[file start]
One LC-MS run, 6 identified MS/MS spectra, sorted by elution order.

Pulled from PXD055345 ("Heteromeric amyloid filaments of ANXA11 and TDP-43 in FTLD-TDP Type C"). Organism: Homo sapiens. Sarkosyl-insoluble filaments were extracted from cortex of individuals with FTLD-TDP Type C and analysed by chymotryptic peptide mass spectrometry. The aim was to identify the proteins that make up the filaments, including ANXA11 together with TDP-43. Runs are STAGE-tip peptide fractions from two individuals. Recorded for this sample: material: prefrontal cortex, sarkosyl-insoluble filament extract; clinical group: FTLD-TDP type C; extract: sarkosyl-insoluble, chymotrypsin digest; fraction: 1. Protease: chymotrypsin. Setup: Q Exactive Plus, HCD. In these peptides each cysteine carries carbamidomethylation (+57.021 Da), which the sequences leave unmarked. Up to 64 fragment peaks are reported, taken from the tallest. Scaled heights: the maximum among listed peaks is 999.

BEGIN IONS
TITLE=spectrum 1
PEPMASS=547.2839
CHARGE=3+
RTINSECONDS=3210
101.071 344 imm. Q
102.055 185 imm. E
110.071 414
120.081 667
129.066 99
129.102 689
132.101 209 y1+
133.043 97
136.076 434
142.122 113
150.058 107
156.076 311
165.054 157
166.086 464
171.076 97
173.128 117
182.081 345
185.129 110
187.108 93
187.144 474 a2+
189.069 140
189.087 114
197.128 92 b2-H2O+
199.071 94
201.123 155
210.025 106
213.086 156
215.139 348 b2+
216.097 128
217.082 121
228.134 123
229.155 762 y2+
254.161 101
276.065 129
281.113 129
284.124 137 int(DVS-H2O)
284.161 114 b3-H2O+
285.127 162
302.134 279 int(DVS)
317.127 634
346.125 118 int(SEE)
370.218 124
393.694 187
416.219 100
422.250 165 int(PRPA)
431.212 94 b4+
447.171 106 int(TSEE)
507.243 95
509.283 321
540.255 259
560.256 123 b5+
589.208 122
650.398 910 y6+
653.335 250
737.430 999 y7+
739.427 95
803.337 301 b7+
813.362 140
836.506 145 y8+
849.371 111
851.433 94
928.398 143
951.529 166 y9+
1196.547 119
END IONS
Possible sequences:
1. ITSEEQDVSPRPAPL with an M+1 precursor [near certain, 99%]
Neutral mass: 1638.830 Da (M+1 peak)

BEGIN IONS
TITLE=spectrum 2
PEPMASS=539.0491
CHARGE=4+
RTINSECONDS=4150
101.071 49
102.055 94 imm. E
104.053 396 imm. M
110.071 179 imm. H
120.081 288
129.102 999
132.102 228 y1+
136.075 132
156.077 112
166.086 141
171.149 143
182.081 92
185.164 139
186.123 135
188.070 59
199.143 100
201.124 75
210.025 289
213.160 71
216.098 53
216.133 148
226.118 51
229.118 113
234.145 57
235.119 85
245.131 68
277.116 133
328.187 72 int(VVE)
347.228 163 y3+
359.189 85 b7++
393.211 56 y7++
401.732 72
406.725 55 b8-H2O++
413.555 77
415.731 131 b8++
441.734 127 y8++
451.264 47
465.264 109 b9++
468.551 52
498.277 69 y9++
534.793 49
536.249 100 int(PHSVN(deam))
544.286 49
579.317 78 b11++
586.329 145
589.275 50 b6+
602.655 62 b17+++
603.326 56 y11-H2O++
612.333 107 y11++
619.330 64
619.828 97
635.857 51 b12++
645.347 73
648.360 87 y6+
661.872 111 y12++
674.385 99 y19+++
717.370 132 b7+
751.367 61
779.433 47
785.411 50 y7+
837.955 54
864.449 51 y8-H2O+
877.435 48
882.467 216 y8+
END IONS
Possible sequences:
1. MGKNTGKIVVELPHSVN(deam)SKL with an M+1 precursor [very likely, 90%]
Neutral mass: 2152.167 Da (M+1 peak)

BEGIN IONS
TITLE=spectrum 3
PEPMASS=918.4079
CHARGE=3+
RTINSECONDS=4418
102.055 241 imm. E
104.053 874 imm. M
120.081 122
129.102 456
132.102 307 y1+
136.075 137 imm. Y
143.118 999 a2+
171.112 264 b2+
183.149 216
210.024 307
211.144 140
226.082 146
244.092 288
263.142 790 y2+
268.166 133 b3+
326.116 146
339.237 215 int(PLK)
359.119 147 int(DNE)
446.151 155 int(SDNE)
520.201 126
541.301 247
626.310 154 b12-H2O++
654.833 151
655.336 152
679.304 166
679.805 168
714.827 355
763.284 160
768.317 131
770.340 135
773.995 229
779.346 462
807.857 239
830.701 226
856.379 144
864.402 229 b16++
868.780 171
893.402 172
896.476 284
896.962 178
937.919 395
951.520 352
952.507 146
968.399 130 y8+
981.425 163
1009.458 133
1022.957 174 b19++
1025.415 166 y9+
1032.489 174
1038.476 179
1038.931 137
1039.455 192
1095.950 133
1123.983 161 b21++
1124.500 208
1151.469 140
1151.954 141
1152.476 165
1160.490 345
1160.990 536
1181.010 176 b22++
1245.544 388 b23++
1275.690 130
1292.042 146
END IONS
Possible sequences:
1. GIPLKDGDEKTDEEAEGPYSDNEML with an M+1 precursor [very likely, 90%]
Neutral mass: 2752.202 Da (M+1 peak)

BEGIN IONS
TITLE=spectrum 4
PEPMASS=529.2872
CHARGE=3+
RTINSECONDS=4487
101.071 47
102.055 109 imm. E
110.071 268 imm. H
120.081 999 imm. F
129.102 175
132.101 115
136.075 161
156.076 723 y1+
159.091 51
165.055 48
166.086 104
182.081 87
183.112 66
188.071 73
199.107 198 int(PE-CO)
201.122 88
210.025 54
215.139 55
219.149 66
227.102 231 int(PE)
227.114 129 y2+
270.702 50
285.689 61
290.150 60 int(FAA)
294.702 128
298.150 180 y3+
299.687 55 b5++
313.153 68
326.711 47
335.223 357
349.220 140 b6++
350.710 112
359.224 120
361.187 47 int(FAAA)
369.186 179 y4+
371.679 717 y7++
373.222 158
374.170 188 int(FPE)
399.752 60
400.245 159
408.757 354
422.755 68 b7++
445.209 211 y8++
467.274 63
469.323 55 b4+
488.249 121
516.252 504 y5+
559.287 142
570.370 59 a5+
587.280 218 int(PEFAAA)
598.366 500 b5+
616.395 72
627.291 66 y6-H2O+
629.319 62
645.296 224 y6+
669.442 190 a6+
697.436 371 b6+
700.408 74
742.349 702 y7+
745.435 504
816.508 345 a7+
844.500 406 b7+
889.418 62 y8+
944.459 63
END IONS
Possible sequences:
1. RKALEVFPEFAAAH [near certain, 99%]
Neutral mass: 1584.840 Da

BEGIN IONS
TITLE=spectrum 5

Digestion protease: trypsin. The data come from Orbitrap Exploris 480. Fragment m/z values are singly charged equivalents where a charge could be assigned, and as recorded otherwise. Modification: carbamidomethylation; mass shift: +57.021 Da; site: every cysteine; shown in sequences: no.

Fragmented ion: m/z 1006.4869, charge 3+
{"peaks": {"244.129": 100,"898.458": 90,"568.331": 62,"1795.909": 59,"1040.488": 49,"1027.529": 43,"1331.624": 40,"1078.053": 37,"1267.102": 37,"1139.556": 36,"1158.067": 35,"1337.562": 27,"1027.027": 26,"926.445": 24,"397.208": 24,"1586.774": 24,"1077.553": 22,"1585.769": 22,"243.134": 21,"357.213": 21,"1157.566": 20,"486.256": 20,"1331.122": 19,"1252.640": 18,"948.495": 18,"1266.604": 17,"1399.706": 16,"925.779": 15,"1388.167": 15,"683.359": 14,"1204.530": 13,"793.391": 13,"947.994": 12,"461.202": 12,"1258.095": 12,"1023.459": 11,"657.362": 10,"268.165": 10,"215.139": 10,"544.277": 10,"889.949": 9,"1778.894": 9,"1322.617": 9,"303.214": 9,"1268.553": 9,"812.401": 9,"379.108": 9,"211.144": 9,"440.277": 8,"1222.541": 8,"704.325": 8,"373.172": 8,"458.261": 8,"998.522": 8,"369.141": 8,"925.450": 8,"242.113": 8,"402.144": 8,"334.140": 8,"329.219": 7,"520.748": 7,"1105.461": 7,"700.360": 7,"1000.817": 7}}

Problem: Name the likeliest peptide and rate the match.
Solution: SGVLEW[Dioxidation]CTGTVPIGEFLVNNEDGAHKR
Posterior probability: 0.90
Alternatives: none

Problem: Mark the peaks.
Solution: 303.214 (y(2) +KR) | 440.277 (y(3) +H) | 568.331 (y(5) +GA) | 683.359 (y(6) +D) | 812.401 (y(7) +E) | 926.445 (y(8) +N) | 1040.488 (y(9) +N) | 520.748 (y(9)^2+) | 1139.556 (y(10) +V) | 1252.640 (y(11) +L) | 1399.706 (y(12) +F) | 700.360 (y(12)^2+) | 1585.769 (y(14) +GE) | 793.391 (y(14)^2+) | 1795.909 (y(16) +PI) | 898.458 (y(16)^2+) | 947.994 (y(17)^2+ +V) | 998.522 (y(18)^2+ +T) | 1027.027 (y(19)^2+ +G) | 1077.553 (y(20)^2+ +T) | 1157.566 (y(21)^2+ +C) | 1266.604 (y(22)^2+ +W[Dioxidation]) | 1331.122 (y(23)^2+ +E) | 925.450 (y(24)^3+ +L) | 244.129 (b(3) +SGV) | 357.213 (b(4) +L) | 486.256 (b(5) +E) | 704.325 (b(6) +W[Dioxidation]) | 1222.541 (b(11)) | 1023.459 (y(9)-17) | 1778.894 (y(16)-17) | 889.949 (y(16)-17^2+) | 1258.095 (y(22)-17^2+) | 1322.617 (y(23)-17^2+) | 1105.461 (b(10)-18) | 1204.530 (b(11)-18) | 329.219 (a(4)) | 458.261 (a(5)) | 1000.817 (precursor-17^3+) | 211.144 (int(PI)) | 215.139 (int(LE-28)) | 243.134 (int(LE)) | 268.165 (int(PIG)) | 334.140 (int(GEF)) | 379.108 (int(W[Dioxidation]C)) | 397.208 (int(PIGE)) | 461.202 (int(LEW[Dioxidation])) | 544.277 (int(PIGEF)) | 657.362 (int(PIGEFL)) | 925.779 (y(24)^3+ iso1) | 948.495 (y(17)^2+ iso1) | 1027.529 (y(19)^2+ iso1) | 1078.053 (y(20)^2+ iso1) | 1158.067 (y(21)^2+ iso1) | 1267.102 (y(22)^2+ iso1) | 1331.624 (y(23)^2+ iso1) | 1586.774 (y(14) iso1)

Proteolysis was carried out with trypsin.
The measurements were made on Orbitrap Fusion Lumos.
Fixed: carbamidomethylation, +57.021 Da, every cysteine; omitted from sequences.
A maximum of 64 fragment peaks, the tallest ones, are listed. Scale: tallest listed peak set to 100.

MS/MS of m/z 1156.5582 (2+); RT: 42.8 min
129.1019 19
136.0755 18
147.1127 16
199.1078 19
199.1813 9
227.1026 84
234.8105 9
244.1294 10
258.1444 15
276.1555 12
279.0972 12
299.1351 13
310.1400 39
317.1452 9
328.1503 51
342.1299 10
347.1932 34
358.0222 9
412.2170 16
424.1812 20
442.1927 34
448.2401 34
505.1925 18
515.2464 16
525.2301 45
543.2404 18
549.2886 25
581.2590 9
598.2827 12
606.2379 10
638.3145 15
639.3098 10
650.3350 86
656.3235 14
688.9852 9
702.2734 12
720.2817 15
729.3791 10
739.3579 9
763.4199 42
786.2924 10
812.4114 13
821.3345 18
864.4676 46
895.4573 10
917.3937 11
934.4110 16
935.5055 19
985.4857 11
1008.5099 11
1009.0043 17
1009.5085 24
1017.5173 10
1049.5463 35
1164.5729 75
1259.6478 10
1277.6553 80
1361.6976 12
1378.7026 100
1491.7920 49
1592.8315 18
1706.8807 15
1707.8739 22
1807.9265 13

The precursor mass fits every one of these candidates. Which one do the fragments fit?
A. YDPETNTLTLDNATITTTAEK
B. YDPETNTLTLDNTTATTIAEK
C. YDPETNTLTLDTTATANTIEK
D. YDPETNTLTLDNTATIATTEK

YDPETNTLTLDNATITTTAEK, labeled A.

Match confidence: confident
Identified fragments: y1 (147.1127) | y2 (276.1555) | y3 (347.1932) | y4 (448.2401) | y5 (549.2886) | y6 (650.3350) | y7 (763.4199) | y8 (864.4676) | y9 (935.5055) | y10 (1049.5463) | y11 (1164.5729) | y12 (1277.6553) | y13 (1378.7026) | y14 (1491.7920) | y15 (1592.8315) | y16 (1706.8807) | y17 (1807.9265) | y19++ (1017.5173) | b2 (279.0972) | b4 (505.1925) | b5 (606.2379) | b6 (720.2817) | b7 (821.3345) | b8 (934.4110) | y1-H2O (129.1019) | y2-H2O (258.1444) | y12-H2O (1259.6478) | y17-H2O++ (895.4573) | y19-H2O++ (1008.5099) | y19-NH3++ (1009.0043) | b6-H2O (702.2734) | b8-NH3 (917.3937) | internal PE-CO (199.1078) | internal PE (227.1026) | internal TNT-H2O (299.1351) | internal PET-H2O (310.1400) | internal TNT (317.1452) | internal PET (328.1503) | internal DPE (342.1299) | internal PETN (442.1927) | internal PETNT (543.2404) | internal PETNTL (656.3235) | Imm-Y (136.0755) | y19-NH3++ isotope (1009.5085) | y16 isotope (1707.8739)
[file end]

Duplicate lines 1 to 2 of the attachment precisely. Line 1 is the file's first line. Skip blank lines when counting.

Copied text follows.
One LC-MS run, 6 identified MS/MS spectra, sorted by elution order.

Pulled from PXD055345 ("Heteromeric amyloid filaments of ANXA11 and TDP-43 in FTLD-TDP Type C"). Organism: Homo sapiens. Sarkosyl-insoluble filaments were extracted from cortex of individuals with FTLD-TDP Type C and analysed by chymotryptic peptide mass spectrometry. The aim was to identify the proteins that make up the filaments, including ANXA11 together with TDP-43. Runs are STAGE-tip peptide fractions from two individuals. Recorded for this sample: material: prefrontal cortex, sarkosyl-insoluble filament extract; clinical group: FTLD-TDP type C; extract: sarkosyl-insoluble, chymotrypsin digest; fraction: 1. Protease: chymotrypsin. Setup: Q Exactive Plus, HCD. In these peptides each cysteine carries carbamidomethylation (+57.021 Da), which the sequences leave unmarked. Up to 64 fragment peaks are reported, taken from the tallest. Scaled heights: the maximum among listed peaks is 999.